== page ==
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Cold Case: Freeway Phantom - Part 2

He killed six girls in sixteen months and was never caught. Now there may be new clues and new hope.

Six victims snatched from the street, raped and strangled. Thirty-six years later, DC Police Detective James Trainum says, he's still looking for that killer.

"The reason they get away with it is because they are not much different than you and I, and they can pass unnoticed," says Trainum.

Police paint this profile of the killer:

  • socially inept

  • menial job

  • looking to control his victims.

  • Now, there's even a geographic profile; he likely killed in his own neighborhood first.

    The first two victims were killed two months apart and were left in the very same spot on I-295. Their bodies were found by hitchhikers.

    Through the spring, summer and fall, the killer stalked and killed and saw his headlines multiply.

    He even grew bold enough to leave a note, dictated to one victim, cut from her school notebook paper and left in her pocket.

    In the note, the killer spoke of his insensitivity to women. She must have fought back because, unlike the others, he stabbed her. He made her sign the note with the nickname the newspaper gave him: the Freeway Phantom.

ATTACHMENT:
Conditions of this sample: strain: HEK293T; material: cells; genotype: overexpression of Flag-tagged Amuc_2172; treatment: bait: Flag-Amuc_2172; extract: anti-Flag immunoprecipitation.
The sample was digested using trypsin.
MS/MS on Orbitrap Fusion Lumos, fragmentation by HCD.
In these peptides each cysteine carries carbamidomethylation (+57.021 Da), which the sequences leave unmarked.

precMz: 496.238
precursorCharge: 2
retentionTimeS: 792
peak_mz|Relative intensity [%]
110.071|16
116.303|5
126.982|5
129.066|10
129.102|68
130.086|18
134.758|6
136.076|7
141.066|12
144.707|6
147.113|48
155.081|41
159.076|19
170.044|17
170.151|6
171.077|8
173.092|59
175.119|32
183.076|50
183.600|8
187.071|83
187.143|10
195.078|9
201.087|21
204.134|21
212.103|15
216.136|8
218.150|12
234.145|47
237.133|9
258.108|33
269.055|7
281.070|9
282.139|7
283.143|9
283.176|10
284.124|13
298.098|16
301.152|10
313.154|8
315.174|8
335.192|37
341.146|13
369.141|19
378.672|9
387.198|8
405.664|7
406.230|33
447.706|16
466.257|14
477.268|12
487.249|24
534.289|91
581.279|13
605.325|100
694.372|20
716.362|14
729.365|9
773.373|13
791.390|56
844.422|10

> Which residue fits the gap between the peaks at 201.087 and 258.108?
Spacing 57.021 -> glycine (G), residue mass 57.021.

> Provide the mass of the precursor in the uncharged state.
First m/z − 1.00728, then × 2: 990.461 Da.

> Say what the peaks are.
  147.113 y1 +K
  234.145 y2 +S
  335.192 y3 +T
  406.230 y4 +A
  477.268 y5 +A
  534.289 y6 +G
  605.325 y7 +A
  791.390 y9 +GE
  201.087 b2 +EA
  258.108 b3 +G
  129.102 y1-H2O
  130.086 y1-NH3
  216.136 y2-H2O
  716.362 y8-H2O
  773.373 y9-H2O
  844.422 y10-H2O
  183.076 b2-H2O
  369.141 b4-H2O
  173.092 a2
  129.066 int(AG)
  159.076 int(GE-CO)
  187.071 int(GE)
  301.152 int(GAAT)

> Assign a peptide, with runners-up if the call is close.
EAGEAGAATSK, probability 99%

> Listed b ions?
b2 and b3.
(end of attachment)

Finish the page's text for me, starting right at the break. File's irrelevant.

More clues: 10 year-old Brenda Crockett, who was taken from her U Street NW neighborhood, called home to say she was with a white man, in Virginia. Trainum says the killer thought he had been spotted, "He had her call to see if he was safe, had time to do what he wanted to do. So of course we know he's not white, not from Virginia."

    Green carpet fibers, maybe from a car or a bathroom, were found on four of the bodies. One of the victims was last seen in an old black car driven by a black man. But the physical evidence from the murders-clothing, hair-disappeared or disintegrated long ago.

    Click HERE to Watch 9NEWS NOW Archive Tapebr>Detective Trainum says, he's been hoping for a long shot to solve the case, "I think about somebody coming forward and confessing because it's been years now and they want to get this off their chest."

    Now, the key to solving this coldest of cases may be in an old box of evidence found just last year: Diane Williams' clothing. Could there be DNA evidence there? Trainum is ever hopeful, "absolutely, absolutely ... we're just keeping our fingers crossed."

    If you have any information that could help solve this case call DC Police at 202-727-5037 or the Cold Case Tip Line at 202-895-5750. Or you can send an email to: unsolved.murder@dc.gov.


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